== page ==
These days external sharing is inevitable. Whether you use SharePoint for intranet, project portal, or document management, content exchange with external parties like customers, vendors, and contractors is almost mandatory. After all, you are not in a bubble and need to exchange documents, folders with those you collaborate with. In the past, this had been achieved via secure FTP sites. This was never an easy endeavor for users – they either had to be really good friends with IT admins or bribe them to get one set up. Luckily, with SharePoint Online, we have a more straightforward mechanism to achieve this. Today I would like to explain to you how to build a simple, successful, and secure customer or vendor portal in SharePoint Online for document exchange with external parties.
Step 1: Do not prevent external sharing!
Before you tell me, “But Greg, but we do not allow external sharing in our organization, so this post would not apply to us,” let me be the first to tell you – “Yeah, right! Good luck with that”! Despite your best efforts and objectives, you cannot prevent external sharing. Just like the office romance – it will happen. Still think you can avoid external sharing? Then I suggest you read this post.
“SharePoint External Sharing is like office romance – you will not be able to prevent it!”
Step 2: Get familiar with how external sharing works
Before we set up the external sites, I recommend that you familiarize yourself with these few posts I published in the past on external sharing. They will provide the necessary background info on how external sharing works and best practices on the setup.
How Site External sharing works
How file and folder external sharing works
Step 3: Decide on the appropriate site type
To share externally, we will create a brand new site. Nothing technically prevents you from sharing directly from your existing sites, but in this context, I assume that we are creating a dedicated site for a vendor or client. Besides, this assures that the content stays secure and that the recipient can’t get into other areas of the Intranet or an existing department or project site by accident. There are three site template choices available to you:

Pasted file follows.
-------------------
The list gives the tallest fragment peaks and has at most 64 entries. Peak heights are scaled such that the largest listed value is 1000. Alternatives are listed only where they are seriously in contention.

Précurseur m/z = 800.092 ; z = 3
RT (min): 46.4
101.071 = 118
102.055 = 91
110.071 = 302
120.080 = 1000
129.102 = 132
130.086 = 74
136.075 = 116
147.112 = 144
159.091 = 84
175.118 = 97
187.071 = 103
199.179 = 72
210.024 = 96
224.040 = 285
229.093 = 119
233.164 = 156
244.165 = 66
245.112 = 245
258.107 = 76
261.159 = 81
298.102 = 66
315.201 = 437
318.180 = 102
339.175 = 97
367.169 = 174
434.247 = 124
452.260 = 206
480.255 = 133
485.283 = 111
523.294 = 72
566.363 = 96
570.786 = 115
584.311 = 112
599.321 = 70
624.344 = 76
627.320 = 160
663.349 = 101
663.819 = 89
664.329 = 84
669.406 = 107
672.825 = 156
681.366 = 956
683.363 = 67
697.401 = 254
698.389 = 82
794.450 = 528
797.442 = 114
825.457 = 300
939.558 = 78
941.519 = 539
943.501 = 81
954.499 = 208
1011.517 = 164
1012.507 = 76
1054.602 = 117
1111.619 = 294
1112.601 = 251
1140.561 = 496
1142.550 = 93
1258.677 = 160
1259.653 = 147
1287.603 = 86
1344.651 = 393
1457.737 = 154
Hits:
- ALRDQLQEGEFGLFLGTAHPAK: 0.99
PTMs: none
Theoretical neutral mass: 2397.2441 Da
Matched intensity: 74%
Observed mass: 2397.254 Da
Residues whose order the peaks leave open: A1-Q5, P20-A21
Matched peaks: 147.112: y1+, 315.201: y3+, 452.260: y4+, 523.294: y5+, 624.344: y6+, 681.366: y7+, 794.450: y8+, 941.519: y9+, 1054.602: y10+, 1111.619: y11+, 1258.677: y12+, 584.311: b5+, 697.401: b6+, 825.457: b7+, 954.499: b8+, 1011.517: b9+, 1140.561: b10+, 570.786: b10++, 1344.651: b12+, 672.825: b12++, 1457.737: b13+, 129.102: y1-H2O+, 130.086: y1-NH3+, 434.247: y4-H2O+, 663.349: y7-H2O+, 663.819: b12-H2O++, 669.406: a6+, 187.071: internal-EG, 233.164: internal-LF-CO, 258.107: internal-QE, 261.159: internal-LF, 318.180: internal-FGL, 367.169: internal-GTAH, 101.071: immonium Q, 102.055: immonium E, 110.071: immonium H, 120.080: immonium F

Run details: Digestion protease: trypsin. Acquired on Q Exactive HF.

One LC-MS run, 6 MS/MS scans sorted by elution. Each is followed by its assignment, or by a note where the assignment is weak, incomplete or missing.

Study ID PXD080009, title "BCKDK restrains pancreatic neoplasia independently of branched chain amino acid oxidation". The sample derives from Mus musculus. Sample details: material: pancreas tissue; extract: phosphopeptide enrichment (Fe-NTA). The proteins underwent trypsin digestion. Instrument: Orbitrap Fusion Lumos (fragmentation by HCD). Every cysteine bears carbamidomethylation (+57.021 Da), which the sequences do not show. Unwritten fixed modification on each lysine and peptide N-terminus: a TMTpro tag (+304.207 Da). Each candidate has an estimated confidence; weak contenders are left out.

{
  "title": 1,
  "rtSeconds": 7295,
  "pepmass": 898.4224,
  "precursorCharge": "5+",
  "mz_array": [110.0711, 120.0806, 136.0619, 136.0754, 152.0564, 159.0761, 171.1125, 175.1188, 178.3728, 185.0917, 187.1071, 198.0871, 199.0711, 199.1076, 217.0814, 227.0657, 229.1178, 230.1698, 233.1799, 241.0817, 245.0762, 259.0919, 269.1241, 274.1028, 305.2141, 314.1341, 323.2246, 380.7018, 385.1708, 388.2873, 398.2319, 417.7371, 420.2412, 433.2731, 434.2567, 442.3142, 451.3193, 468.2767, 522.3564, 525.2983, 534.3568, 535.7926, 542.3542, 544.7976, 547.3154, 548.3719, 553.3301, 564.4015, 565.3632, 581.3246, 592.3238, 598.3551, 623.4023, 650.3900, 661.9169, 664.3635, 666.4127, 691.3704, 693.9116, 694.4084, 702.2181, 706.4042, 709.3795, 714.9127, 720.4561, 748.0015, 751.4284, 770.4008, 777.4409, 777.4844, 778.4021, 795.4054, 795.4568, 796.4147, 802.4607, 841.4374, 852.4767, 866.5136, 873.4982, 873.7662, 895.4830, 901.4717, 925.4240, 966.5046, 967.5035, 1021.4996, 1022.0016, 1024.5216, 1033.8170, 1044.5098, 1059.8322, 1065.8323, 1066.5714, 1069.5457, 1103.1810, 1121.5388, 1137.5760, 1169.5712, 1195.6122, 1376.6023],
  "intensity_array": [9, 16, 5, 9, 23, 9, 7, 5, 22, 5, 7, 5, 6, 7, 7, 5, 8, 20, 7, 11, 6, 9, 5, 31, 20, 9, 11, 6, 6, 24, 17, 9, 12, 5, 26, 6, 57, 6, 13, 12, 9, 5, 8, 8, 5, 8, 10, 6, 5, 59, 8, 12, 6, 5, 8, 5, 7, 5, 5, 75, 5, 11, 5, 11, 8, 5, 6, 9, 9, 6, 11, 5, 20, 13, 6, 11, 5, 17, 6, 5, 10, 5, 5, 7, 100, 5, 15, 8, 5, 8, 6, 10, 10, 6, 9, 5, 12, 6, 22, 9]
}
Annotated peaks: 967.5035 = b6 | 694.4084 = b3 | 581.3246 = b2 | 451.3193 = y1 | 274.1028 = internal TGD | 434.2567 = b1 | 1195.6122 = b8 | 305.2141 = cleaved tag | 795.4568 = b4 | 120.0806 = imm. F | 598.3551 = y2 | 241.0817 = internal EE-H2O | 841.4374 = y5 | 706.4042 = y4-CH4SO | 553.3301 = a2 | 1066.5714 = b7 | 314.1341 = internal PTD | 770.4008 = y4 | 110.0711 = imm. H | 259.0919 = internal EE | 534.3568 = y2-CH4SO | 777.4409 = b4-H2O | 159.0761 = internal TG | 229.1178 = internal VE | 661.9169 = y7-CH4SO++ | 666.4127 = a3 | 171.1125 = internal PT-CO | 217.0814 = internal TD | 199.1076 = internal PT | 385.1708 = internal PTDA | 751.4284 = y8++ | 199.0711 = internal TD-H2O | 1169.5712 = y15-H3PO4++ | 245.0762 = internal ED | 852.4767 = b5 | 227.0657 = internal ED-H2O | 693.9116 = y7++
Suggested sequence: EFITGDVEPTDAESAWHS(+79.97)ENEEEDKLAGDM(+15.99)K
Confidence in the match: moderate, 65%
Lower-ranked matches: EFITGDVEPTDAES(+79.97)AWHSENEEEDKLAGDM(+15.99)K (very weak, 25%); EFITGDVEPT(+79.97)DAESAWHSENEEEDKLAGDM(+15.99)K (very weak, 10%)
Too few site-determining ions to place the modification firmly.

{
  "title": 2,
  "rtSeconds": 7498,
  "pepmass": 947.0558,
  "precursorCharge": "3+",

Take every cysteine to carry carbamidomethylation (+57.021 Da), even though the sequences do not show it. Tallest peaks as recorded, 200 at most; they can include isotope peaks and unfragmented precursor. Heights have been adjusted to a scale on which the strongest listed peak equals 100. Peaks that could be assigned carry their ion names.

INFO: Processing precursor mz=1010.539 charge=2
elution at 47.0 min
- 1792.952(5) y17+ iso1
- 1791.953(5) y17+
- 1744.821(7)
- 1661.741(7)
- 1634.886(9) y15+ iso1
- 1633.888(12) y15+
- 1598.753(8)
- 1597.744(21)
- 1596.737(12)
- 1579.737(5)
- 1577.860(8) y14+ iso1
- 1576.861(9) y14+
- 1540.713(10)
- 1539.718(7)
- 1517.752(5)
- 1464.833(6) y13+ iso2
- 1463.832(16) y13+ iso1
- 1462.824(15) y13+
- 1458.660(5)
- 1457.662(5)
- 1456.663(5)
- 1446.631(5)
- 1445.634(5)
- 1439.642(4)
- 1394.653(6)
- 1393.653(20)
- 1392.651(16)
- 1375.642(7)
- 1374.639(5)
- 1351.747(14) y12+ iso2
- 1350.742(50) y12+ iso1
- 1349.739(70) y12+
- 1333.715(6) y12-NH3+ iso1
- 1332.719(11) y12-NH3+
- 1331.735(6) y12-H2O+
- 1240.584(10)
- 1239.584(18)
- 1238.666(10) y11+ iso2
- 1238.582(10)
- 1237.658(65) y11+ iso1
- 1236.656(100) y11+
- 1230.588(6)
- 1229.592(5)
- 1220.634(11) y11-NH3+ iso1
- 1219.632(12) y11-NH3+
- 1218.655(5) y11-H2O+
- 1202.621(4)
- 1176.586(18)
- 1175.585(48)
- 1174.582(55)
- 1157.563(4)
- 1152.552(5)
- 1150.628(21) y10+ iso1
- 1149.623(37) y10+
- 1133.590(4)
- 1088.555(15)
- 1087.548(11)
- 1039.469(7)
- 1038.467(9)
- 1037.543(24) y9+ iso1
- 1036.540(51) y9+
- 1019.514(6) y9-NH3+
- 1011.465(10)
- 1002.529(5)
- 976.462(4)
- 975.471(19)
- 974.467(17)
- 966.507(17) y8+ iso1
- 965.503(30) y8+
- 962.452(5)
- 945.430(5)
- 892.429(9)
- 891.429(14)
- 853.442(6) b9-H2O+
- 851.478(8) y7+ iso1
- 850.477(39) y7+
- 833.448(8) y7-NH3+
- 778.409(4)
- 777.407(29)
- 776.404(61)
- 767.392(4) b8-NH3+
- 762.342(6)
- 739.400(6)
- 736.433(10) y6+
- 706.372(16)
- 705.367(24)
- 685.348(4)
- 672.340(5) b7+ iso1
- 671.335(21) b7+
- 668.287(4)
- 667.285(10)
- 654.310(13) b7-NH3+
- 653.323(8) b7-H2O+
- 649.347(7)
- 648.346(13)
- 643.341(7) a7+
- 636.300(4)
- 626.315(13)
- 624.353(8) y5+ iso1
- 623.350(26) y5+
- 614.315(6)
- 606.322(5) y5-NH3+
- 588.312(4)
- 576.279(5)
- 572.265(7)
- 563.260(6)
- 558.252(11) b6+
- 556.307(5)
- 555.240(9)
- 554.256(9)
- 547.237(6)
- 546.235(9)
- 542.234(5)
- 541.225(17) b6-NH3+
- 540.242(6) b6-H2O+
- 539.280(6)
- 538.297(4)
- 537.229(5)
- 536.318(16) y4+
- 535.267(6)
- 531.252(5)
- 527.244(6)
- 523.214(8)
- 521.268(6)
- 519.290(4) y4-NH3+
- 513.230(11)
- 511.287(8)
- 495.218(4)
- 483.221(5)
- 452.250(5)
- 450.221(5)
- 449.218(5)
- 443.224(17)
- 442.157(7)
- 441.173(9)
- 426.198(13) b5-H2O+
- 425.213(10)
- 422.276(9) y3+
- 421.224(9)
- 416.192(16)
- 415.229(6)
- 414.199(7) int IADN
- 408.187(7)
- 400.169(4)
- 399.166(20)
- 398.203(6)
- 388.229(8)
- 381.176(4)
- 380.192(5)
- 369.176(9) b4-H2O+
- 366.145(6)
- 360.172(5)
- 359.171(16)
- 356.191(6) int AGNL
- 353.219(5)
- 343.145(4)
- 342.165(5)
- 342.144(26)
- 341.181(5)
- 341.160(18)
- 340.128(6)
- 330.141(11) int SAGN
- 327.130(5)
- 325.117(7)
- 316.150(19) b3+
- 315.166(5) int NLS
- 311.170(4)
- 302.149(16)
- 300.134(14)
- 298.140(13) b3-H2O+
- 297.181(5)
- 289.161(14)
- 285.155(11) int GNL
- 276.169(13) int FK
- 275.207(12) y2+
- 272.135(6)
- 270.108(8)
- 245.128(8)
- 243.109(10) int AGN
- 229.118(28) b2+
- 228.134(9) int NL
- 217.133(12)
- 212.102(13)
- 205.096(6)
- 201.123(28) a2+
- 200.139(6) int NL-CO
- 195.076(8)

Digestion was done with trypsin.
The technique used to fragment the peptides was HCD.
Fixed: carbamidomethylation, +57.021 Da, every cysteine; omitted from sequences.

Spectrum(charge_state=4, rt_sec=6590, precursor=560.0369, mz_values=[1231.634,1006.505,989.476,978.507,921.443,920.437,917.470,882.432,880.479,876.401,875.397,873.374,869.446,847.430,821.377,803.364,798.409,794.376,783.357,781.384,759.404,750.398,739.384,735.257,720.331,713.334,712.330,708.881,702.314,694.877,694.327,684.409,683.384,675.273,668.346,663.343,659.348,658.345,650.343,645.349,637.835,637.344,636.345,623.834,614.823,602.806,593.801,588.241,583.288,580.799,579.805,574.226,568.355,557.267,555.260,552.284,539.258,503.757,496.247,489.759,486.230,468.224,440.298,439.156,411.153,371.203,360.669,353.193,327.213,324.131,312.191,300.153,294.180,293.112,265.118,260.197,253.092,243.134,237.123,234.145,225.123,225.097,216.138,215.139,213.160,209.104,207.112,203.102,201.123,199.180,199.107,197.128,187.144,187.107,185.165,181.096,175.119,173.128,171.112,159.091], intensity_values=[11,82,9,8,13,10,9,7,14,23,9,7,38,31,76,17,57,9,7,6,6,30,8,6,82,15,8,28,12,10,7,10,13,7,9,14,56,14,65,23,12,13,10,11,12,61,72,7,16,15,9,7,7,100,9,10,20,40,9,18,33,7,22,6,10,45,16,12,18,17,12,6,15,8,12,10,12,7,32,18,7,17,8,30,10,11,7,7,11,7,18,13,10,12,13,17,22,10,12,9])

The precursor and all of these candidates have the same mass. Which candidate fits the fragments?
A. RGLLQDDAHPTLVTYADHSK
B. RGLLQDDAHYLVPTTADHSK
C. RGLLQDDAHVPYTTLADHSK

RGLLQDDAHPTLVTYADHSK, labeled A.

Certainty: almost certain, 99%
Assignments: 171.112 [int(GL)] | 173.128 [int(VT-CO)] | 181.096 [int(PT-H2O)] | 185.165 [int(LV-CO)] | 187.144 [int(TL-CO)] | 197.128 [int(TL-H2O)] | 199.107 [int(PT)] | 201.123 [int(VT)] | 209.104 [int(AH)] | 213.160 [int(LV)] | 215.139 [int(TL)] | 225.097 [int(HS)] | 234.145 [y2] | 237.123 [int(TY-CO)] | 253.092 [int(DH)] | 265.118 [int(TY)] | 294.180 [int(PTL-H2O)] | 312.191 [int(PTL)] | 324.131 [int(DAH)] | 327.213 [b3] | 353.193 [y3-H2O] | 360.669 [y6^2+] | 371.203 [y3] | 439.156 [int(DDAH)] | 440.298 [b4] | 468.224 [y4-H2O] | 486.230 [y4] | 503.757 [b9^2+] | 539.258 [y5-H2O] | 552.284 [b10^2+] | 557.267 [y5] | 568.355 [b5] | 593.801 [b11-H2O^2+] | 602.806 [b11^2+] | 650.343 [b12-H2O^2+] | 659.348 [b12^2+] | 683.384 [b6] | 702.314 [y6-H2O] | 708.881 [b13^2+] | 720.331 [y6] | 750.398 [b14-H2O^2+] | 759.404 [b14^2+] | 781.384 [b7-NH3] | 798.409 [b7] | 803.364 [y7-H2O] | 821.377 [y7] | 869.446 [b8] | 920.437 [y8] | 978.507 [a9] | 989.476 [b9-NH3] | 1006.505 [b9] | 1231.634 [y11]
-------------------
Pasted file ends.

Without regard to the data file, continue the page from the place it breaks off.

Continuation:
- Team Site with an Office 365 Group
- Team Site without an Office 365 Group
- Communication Site
All are valid choices. You need to choose one based on what you want the template to look and like and what exactly you want to share. I explain all the types of sites and provide further direction here.
- Choose Team Site with an Office 365 Group if you want your external users to access and collaborate on more than just a site. For example, if you want them to have access to MS Teams, Planner, and be part of a team email distribution list – then you need to go with an Office 365 Group Team Site
- Choose Communication site, if you need to build a nice, visually appealing site that will be informational (and not used for 2-way collaboration)
- Choose Team Site without an Office 365 Group if you want the look and feel of a regular team site, but do not need all the other apps like Teams and Planner (essentially need to share files and folders).
Step 4: Provision a site for external sharing
From my experience, I find that a Team Site without an Office 365 Group is usually the best site template for client or vendor sharing. It gets you a simple site with left-hand-side navigation but without an overhead of an Office 365 Group (Planner, Teams, etc.). I provide step-by-step instructions in this post on how to create one here (under Site Template # 3 section).
Step 5: Determine whether you will share the whole site or just files and folders
Do you want your client or vendor to access the entire site or only a few files and folders?
The reason for this question is because if you are sharing the site, then you will need to build it out first, create all the lists and libraries, customize the look and feel, clean up the navigation.
If you are sharing just the files and folders, then all you got to do is create folders in the default document library.
Moreover, your client or vendor experience will be different based on what you share (sites or just files and folders). Click here to learn more.
Step 6: Decide whether you will require vendors or clients to login (authenticate)
If you decide to share a whole site externally, users will need to log in.
However, if you share only files and folders, you can choose to share anonymously. What that means is that the recipient does not have to do any extra steps to access content, other than just clicking on a link. The danger, of course, is that if others get a hold of that links, they will also have access to content. I describe in greater detail various types of external sharing and how to set it up in the SharePoint Admin Center here.
My recommendation would be only to allow login via authentication (no anonymous sharing).
Step 7: Customize the page look and feel
This is the step where you need to roll up the sleeves and clean up the page created by the site template. Check out this post for some best practices.
Step 8: Set up alerts (optional)
This is optional but can be quite handy. Often, when you share say a folder with an external client or vendor, you might want to know when they upload something or delete from a folder. Alerts feature becomes invaluable in this instance.
Step 9: Share externally
Now, the exciting part. Go ahead and share your creation.
To share a file or folder and require authentication
Step 10: Monitor external sharing
Now that we did the hard part – you can monitor external sharing via the Site Usage Report.
This is it, my fellow SharePoint brothers and sisters. Happy external sharing!